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    Early chemo-ADT combination may be new PCa standard

    A new study showing a survival benefit of more than 1 year with a chemotherapy-hormonal therapy combination given prior to castration resistance is being hailed by the study’s first author as a “new standard” of treatment for certain men with metastatic, hormone-sensitive prostate cancer.

    Other experts in prostate cancer are calling the study findings a “home run” and potentially practice changing.

    The study, from Dana-Farber Cancer Institute in Boston and the Eastern Cooperative Oncology Group, was presented on Sunday at the American Society of Clinical Oncology annual meeting in Chicago.

    “This is the first study to identify a strategy that prolongs survival in newly diagnosed, metastatic prostate cancer,” said Christopher J. Sweeney, MBBS, of Dana-Farber’s Lank Center for Genitourinary Oncology.

    “The benefit is substantial and warrants this being a new standard treatment for men who have high-extent disease and are fit for chemotherapy,” added Dr. Sweeney, principal investigator of the E3805 National Cancer Institute-funded study.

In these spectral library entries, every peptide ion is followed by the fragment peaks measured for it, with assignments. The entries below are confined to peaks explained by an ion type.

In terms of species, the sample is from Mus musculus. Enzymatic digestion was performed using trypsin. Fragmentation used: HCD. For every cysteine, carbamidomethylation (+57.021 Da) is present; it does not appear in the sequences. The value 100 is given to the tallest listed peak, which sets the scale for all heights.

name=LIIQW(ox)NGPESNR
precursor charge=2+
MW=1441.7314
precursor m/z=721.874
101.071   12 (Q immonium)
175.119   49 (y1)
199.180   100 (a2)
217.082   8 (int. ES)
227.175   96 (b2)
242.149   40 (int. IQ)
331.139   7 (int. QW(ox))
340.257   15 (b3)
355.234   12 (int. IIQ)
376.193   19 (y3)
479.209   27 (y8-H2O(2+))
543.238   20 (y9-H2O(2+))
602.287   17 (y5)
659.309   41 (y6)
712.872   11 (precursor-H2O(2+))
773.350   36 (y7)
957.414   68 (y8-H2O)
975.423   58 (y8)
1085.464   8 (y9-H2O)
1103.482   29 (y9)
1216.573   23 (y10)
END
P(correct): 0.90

The trial tested the hypothesis that immediately treating metastatic, castration-resistant prostate cancer (mCRPC) with chemotherapy in addition to androgen deprivation therapy (ADT) would impair the tumor cells’ ability to repair damage, delaying the development of resistance.

    A total of 790 men newly diagnosed with metastatic disease were enrolled and were randomized to receive ADT alone or ADT with docetaxel (Taxotere) over 18 weeks. In the ADT-only group, 124 patients were given docetaxel when their cancer worsened. In the ADT-plus-docetaxel group, 45 patients whose disease progressed received additional docetaxel.

    At a median follow-up of 29 months, 136 patients in the ADT-only group had died versus 101 in the group that received both drugs. This translated into a median overall survival of 57.6 months for men who received early chemotherapy compared with 44 months in the group given ADT as the only initial treatment— more than a year of additional life, according to a Dana-Farber statement.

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